The term is the direct translation of the French word mode, which, according to scholars from that country, appeared for the first time in 1482 to indicate a specific type of clothing. Little more than 70 years later there were references to new fashions and to the following of fashion. In Italy (R.L. Pisetzky) the word arrived in the mid-seventeenth century, when “fleetingness, variability, and novelty” were already considered to be essential characteristics of fashion. In the sixteenth century, the word costume was used to indicate a way of dressing that was longer lasting, more uniform, and slow to change. Although the original practice of covering the body and defending and assuring one’s modesty was overtaken by the role of clothing as decoration, a sign of belonging, communication, and individual roles, the changing of garments, colors, and textiles became more complex over the course of centuries with the establishment of new powers, commercial exchanges, and the emergence of new social hierarchies. In Italy, an exporter of many important materials that differentiated specific fashions, from silk to lace, from gloves to embroidery, this new development was present in the towns, in arts and crafts guilds, and also in the aristocratic courts. The frequent changing of clothes was exclusively reserved for the upper classes, who had the means to personalize the image they presented. Although the new role of clothing had a strong influence in restricted circles, it did not enjoy the same degree of diffusion as at the French royal court. However, in different ways, clothing, and therefore fashion, was a means of affirming power: the lower orders struggled to follow it and the sumptuary laws — a mine of information, and which constituted a moralizing echo of the denouncements of saints and preachers — were, in the end, futile. Issued too frequently to be effective, they were unable to prevent the many obtaining access to the luxuries of the few, in order to demonstrate and affirm themselves socially, as well as demonstrate their financial means. Fashion is vanity and — with its mutations from one style to another, and its slavish pursuance of the ideals of beauty and seduction to attract the opposite sex — it promotes waste. But this is precisely the key to its role as a bearer of riches: not only for those who take advantage of and follow it, but also for those who produce it. Fitelieu’s condemnation (La Contre Mode, 1642) had a parallel in Colbert’s revealing desire to procure Italian artisans who would reveal their skills to the lace makers of Limoges and Valencienne, prompted by the huge prices paid for that fashionable ornament, lace. Already, these phenomena, which have been a constant feature of fashion from the fourteenth century to the present, indicate the particular complexity of the competitive, social, and economic factors that underlie it. Hated, opposed or tolerated, fashion has provoked strong reactions in both men and women; it changes and becomes diffused, decays and becomes more complicated, seemingly with no master but itself, while benefiting from the development of new social groups, the progress of craft, art, and wars. It was only in the mid-seventeenth, and above all the eighteenth century, that people began to study fashion as a specific phenomenon, apart from the descriptions and advice on costume that can be found in works such as Baldassare Castiglione’s Il Cortegiano (1528). Attention to fashion began with the tailors’ books that, during the Renaissance, included sketches and pattern instructions for copying and, the following century, with the work of very careful observers such as Cesare Vecellio who, almost from an ethnographic point of view, recorded and drew the clothing of different populations, certainly without analyzing appearances in terms of fashion as such, but more to pinpoint the evolution of garments. These were the first works to suggest that fashions were initiated by princes and lords. However, taste is derived from a combination of aspects of life. In this respect, the parallel between architectural and clothing forms is important. The circle of the Roman toga echoed the unsupported arch. The severe Romanesque style was repeated in the fluid garments of the Middle Ages and, likewise, the Gothic style was reflected in the peaked cones of women’s headwear and their pointed, elongated shoes. The closed, sixteenth-century schema was translated into magnificent gowns in the Baroque period, just as the fashion of the 1920s embodied many of the merits of Art Deco. It was in the mid-nineteenth century, with the increase in demand from the neo-romantic middle class, and in supply, through the birth of department stores and fashion magazines, that the term “fashion” took on its meaning of “a collective and passing enthusiasm for a type of clothing, design, or accessory.” At the same time, it established the specificity of the industries and professions that made different types of clothing and accessories. During this period, authors (such as Balzac) began to focus their attention on fashion as a descriptive element in order to relate daily life at all social levels. At the beginning of the twentieth century, Proust evoked time lost in the elegances of Guermantes and in the dresses of Fortuny. At a theoretical level, scholars finally began to turn their attention to fashion, analyzing it as the result of a variety of instinctive and individual needs and, formulating a system of appearances (Flugel, Kroeber), they developed its sociological connections through the diffusion of designs in a process of class imitation. Lower social groups imitated those above them, always one step behind, as the clothing models continued so that the upper classes might distinguish themselves (Spencer, Veblen). In recent times, there have been more structural analyses of the fashion phenomenon, functionalist with regard to the individual, thereby drawing closer to the internal laws of the fashion system. Fashion is clothing, but it is also a way of being, of choosing objects, of determining the fortune of a particular form of transport or a tourist resort. After World War II, with a larger proportion of the population enjoying a more comfortable lifestyle, the expansion of the demand and supply of fashion reached new peaks, thanks to prêt-à-porter and runway shows in Italy and France, as was already the case in England, Spain, and the United States. Clothing became an aid to life and work, a way of belonging and communicating. The widely diffused, superficial view that fashion was futile and merely an indication of vanity, had by now been abandoned. Fashion is always strictly linked with its time. Often the half-hidden suggestions of change are very revealing: indicating the encounter between a desire and a particular need to break free, with the result that a new fashion is formed, once the economic climate is right. Sometimes the apparently bizarre nature of a new accessory, or a hairstyle that achieves wide popularity, blinds us to the disappearance of a garment that has been fashionable for years. The fashion for short garments (Courrèges, Mary Quant) during the 1960s was an expression of faith in progress, technology, and a modernity with an unlimited future. During the petrol wars and years of terrorism of the 1970s, feelings of nostalgia for retro and “poor” fashion were aroused. But short or long is one of the recurring extremes of the cyclical changes of fashion. The logical necessity of fashion sometimes takes advantage of that process of constant change necessary for its survival. Equally fundamental for the survival of fashion is the desire on the part of designers and industry to study the styles of the past, even though this type of research is becoming rarer. The irrefutable democratization of fashion has, little by little, halted the “trickle-down” effect, from elites, leaders and stars to consumers whose role is to diffuse and devalue it. In recent times, the creative role of street style has overturned such hierarchies. The jean phenomenon is typical of this reversal.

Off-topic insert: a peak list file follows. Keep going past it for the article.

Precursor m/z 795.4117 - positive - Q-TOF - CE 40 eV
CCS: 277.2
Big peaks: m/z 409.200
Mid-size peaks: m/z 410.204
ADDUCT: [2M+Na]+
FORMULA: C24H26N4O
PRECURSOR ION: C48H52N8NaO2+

Fichu

Small triangular shawl, worn on the shoulders or around the neck and knotted or held with a brooch in front. Very fashionable in the 18th century, when they were used to decorate fashionably deep décolleté. Usually white or ecru, fichus were generally made of silk, lace or batiste. Fichus enjoyed a mini-renaissance in the 1980s when designer Christian Lacroix freely interpreted them in dresses inspired by his native Provence.